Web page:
(F[1,22]= 48.58, P b 0.01), SOGS (F[1,22]=78.88, Pb 0.01), and KFG
scores (F[1,22]= 82.68, P b 0.01); see also Table 1. The study protocol
was designed according to the Code of Ethics of the World Medical
Association (Declaration of Helsinki, 1984) and was approved by the
local ethics committee. All participants were informed about the
procedure and gave written informed consent to participate.
Table 1
Demographic and clinical data of PG and OG (mean ±standard deviation).
PG (n =12) OG (n = 12)
Age 39.5±9.3 33.4± 8.0 F[1,22]= 2.97, P=0.10
Number of smokers
per group
10 6 z= 1.7, P = 0.09
DSM IV 4.9± 1.9 0.7 ± 0.9 F[1,22]= 48.58, Pb 0.01
SOGS 10.7±3.8 0.7 ± 0.7 F[1,22]= 78.88, Pb 0.01
KFG 28.2±7.9 5.3 ± 3.7 F[1,22]= 82.68, Pb 0.01
Percent of income
spent on gambling
57.1±34.7 7.3 ± 11.7 F[1,22]= 22.14, Pb 0.01
Blackjack frequency b 1 time/month b 1 time/month z= 0.6, P = 0.57
Frequency of overall
gambling behavior
N 3 times/week 3 times/month z= 2.7, P b 0.01
166 S.F. Miedl et al. / Psychiatry Research: Neuroimaging 181 (2010) 165173
2.2. Experimental design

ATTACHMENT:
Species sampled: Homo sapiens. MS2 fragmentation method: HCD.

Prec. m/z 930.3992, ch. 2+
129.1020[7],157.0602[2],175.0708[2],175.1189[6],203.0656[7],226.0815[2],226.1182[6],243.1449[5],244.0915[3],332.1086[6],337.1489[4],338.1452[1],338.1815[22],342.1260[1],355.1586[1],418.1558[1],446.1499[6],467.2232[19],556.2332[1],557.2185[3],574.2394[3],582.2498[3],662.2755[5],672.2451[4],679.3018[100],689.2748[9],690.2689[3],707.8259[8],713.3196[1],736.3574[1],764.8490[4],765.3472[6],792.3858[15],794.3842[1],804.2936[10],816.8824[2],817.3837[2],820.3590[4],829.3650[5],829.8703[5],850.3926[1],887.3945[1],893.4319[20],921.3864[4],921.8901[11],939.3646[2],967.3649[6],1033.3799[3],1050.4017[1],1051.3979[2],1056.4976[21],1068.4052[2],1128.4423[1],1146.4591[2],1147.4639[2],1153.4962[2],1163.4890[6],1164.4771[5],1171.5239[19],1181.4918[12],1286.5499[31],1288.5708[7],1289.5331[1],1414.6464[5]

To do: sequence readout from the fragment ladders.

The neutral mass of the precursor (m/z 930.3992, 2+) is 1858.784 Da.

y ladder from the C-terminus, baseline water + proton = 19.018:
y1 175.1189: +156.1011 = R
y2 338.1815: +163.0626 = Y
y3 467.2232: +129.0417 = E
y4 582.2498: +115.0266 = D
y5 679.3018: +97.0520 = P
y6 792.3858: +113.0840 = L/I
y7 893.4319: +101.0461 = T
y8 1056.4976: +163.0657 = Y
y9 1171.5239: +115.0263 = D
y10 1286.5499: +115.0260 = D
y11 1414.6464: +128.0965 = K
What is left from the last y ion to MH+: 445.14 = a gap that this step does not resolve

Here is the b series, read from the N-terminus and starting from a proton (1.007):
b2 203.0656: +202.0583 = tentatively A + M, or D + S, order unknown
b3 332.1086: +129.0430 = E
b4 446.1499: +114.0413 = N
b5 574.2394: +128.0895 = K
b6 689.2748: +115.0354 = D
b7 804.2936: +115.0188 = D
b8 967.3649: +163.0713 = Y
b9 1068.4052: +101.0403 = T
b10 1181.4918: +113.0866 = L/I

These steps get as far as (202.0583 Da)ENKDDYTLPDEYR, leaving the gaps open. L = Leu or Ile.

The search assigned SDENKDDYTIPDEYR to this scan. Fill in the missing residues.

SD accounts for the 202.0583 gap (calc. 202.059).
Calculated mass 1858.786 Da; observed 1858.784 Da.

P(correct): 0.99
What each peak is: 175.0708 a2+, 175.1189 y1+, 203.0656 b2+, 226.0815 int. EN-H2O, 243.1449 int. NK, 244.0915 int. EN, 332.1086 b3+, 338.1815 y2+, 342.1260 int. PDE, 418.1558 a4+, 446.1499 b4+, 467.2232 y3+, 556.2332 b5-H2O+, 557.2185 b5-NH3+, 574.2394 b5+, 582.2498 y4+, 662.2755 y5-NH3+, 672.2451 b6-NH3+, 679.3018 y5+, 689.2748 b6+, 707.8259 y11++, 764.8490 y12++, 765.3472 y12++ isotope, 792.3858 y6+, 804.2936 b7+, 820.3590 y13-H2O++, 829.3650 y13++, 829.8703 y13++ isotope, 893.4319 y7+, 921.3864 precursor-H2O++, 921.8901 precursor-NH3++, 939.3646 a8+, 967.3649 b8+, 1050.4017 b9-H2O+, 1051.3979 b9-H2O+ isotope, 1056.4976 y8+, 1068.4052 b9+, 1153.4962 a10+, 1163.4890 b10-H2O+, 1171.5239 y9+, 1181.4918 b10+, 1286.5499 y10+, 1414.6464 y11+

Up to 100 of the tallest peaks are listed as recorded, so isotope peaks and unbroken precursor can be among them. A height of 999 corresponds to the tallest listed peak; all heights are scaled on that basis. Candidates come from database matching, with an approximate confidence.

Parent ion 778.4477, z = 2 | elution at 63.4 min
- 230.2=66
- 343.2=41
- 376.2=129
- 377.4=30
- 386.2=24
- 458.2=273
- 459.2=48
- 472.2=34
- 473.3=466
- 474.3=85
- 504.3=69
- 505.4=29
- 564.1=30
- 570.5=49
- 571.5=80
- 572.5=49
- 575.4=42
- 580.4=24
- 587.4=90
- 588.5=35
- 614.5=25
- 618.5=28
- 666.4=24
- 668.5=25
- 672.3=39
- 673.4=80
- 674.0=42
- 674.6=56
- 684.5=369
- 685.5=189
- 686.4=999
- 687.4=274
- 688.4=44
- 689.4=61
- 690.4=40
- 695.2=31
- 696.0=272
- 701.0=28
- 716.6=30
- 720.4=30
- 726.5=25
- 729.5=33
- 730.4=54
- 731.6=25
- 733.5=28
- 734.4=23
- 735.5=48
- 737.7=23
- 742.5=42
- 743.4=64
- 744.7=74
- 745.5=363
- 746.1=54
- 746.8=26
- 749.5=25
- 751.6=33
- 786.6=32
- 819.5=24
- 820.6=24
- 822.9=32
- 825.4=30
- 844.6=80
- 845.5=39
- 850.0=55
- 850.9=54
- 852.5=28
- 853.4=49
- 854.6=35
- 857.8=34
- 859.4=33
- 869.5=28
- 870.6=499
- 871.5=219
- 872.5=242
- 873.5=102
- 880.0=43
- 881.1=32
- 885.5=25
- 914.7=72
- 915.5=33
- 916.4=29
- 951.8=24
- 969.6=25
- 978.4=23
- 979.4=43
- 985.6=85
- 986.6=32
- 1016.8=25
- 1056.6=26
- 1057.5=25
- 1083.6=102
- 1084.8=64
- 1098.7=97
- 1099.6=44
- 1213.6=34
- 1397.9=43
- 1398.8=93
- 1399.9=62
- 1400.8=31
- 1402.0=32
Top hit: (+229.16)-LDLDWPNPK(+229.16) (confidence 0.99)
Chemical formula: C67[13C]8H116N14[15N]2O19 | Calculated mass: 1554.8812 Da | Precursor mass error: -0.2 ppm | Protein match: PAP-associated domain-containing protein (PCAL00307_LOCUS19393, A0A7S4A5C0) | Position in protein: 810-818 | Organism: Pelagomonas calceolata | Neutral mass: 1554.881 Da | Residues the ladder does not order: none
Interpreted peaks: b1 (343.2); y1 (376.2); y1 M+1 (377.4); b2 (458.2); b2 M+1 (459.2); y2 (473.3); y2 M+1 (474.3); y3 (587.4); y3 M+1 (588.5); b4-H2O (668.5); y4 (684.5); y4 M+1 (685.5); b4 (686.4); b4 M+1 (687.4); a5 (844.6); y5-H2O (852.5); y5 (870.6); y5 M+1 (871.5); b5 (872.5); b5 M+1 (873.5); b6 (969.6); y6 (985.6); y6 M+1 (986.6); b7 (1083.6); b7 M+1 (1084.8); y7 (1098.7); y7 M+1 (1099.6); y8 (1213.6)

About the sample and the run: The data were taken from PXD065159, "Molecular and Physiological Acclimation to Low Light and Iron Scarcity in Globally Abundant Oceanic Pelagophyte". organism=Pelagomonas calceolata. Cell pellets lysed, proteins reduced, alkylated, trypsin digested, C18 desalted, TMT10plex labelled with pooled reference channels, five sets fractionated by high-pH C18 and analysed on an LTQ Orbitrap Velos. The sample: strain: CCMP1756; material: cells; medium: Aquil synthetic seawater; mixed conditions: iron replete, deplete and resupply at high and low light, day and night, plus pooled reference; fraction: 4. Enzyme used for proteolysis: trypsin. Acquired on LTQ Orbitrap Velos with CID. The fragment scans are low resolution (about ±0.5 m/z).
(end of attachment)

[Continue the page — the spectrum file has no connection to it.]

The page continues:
The experimental blackjack task consisted of 206 trials (50 low-
risk, 50 high-risk, 50 ll-, and 56 validity-trials). The low-risk trials
reect situations in which the player started with 12 or 13 points
against the dealer's 7, 8, 9, or 10 points. Participants were informed
that they played against the computer. High-risk trials consisted of the
player with 15 or 16 points and the dealer with 7, 8, 9, or 10 points.
The probability of losing while drawing a card [P(lose|hit)] over all
low-risk trials was 0.34, and 0.56 over all high-risk trials. The trials
were designed in a way that according to the blackjack basis
strategy (Baldwin et al., 1956) in all high-risk and low-risk
situations a hit was more advantageous for the player than a stand
[P(lose|stand] =0.77]. Fill-trials were composed of cards with
pictures and numbers with no relation to the blackjack game, which
served as low-level baseline condition in further analyses not
reported here. Furthermore, we included 56 validity-trials, consisting
of aces (1 or 11 points), and starting-situations with 14, 17, 18, 19, 20
or 21 points for the player. These validity-trials should guarantee a
quasi-realistic blackjack scenario. Both ll- and validity-trials were
modeled separately and excluded from further analysis. The bet was
xed at 5 in low-risk and high-risk trials, and at 1 in validity-trials.
All trial elements were presented against a black background. A
trial started with a jeton representing a xed bet (1or5; frame 1,
see Fig. 1a) for 500 ms, followed by a white xation point for 1500 ms
(frame 2). Thereafter, three cards were presented for a maximum of
6000 ms; on the upper part of the screen, there was one card for the